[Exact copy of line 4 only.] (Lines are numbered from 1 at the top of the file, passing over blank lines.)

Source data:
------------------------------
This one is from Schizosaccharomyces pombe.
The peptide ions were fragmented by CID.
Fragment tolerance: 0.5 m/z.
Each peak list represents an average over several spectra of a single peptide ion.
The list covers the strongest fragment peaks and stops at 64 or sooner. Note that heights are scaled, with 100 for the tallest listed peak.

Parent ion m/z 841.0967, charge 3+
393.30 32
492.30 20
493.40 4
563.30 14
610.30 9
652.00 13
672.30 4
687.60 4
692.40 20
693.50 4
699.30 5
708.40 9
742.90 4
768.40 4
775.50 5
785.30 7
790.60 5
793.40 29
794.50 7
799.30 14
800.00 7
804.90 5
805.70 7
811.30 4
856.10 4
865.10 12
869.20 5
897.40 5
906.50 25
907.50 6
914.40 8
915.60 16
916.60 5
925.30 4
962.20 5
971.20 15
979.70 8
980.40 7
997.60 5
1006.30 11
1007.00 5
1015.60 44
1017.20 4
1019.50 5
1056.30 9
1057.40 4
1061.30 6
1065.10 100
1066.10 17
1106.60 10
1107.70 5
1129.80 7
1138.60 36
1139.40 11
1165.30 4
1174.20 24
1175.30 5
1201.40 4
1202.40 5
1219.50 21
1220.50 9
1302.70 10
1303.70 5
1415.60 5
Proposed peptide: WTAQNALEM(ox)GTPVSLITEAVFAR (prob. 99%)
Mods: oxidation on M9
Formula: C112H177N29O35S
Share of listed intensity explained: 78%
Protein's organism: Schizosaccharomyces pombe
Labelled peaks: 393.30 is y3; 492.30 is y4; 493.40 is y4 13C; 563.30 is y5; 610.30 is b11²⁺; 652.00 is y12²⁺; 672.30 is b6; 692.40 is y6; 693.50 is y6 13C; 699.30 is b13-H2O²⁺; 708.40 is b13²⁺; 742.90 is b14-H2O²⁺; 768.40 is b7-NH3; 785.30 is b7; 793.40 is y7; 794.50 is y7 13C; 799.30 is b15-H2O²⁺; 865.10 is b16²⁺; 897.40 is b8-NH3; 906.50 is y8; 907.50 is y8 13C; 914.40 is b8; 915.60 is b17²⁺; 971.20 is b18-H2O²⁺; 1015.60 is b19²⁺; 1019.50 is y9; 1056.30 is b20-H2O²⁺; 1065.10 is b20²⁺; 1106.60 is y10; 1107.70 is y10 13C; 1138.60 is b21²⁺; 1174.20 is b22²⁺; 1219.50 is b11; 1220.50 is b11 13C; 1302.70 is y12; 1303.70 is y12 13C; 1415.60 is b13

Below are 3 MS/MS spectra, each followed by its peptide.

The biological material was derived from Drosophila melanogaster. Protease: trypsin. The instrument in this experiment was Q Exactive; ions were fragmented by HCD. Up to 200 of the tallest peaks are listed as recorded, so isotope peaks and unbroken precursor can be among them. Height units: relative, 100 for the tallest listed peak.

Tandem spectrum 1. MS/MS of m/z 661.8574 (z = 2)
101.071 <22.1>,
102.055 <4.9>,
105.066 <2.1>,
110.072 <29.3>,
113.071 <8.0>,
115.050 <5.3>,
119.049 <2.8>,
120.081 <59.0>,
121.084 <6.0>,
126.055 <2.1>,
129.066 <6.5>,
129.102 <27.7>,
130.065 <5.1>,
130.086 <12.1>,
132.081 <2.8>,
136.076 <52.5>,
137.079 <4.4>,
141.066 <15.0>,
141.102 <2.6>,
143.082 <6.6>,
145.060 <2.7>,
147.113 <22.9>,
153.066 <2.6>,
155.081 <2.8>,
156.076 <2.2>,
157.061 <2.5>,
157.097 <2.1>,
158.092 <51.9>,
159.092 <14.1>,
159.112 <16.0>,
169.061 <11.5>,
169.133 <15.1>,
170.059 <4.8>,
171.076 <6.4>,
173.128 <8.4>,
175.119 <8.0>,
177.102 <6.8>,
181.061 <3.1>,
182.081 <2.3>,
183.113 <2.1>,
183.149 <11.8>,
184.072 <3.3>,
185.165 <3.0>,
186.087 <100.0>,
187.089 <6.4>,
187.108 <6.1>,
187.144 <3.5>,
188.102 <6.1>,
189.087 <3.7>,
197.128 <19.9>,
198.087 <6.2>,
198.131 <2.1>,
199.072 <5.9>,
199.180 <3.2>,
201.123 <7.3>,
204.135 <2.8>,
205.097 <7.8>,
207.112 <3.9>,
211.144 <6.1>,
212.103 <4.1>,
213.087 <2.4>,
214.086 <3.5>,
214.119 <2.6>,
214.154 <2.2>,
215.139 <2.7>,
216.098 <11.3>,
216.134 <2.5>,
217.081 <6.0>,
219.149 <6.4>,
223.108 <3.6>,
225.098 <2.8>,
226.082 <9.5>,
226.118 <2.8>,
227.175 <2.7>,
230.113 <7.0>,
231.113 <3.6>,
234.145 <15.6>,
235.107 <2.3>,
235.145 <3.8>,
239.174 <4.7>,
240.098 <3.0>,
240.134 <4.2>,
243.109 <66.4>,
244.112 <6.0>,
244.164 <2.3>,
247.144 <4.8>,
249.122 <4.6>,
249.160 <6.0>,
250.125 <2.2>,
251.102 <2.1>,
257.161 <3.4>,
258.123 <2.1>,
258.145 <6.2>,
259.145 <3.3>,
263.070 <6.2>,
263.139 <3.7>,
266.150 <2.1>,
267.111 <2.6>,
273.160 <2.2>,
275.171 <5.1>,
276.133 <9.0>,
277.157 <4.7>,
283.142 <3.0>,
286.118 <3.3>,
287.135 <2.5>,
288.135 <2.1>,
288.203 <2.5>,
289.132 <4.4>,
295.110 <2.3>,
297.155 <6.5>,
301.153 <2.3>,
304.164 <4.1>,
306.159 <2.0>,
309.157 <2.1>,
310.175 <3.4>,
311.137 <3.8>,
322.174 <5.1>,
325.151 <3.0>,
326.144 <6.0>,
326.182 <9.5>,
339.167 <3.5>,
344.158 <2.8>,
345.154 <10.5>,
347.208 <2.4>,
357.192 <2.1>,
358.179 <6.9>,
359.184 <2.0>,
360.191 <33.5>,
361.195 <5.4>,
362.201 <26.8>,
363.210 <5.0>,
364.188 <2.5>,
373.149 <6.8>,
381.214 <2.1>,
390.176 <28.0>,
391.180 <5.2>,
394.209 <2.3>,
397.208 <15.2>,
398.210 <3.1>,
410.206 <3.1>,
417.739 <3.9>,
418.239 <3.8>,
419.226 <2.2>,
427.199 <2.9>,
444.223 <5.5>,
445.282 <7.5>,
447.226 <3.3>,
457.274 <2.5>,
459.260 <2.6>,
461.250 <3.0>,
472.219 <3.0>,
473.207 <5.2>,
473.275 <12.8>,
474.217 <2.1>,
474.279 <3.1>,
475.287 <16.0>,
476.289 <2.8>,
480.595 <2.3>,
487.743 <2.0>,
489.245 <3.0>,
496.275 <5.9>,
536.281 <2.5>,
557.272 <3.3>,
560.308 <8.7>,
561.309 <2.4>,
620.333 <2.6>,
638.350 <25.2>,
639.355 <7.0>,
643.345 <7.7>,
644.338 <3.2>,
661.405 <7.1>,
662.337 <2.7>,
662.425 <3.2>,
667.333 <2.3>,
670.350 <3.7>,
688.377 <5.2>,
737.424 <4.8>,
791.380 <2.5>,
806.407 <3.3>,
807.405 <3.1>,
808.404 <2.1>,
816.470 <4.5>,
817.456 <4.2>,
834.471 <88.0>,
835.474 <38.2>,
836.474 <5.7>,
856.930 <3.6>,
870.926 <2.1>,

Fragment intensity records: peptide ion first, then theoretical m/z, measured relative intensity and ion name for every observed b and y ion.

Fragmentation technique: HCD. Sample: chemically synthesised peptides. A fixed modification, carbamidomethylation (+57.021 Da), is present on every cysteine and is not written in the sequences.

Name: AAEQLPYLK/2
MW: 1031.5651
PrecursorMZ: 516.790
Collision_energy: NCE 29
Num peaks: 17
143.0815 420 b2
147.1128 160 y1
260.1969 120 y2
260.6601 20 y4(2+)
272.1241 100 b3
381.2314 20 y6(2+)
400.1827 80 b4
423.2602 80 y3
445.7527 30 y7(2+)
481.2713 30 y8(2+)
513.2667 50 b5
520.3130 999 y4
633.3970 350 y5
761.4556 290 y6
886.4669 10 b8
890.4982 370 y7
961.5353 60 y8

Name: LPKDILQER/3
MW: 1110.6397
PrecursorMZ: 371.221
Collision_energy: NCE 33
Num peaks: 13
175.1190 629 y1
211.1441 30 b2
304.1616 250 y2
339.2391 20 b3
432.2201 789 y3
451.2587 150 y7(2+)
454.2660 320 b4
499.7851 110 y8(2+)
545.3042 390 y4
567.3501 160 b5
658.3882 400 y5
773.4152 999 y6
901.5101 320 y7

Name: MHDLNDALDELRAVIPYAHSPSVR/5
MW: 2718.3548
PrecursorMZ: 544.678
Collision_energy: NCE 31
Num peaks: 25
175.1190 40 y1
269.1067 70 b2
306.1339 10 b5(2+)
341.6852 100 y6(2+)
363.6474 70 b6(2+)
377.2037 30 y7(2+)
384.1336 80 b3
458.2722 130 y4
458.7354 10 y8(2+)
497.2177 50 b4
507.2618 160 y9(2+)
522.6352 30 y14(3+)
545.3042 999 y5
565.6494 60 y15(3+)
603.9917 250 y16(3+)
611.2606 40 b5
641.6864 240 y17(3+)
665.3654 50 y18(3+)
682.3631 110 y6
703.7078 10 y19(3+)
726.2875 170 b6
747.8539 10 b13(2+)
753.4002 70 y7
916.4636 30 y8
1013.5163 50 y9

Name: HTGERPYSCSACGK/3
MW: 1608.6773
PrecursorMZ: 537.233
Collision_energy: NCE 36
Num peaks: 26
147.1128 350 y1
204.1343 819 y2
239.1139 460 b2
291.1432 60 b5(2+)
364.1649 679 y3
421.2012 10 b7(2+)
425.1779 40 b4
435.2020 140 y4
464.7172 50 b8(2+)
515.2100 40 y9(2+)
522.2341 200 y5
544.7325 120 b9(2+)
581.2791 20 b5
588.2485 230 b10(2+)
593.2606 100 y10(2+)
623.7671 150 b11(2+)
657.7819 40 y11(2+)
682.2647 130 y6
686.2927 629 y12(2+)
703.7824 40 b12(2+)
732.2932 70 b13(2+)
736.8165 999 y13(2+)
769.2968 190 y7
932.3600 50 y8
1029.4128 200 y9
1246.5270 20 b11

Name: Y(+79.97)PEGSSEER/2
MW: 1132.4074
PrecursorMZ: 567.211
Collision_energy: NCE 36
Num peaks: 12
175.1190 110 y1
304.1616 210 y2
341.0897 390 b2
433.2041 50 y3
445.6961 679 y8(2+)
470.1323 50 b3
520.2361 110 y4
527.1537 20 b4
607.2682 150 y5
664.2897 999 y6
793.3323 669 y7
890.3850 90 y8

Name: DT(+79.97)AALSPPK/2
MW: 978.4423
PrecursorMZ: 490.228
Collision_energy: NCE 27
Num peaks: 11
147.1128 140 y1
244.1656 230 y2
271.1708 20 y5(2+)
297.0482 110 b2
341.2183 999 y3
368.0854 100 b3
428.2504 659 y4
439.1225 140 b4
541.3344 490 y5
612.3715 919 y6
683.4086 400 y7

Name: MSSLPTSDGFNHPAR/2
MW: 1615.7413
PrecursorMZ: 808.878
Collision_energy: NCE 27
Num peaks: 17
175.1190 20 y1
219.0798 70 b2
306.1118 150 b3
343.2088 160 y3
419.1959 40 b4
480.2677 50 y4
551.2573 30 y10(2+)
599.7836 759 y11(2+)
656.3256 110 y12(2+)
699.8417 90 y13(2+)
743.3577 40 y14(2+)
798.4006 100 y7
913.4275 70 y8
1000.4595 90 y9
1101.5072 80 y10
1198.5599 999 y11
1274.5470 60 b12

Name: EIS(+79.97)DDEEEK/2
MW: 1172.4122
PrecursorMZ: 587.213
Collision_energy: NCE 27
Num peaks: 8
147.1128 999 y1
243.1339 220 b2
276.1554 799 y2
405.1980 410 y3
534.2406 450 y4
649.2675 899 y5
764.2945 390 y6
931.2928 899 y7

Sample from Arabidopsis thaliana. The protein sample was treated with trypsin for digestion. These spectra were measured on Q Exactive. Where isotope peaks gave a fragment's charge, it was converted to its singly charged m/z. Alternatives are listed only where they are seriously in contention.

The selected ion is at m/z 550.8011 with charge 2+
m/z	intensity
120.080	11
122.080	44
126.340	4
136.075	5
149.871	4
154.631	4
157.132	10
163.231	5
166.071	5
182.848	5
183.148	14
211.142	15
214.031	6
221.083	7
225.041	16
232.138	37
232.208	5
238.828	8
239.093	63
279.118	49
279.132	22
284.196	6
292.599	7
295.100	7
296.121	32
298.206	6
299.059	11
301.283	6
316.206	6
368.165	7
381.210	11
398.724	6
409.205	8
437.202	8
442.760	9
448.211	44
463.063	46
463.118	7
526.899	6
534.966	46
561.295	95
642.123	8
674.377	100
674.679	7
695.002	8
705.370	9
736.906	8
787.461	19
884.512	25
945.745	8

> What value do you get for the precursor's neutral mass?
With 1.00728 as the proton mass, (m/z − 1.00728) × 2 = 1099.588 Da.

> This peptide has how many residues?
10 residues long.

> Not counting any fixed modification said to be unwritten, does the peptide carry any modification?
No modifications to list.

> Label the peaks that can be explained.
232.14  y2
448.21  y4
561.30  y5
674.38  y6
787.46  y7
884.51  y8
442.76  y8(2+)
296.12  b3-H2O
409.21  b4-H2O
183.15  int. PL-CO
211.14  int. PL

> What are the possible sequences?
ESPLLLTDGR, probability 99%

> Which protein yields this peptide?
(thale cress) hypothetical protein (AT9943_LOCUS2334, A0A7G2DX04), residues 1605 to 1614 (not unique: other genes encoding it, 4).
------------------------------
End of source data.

Each peak list represents an average over several spectra of a single peptide ion.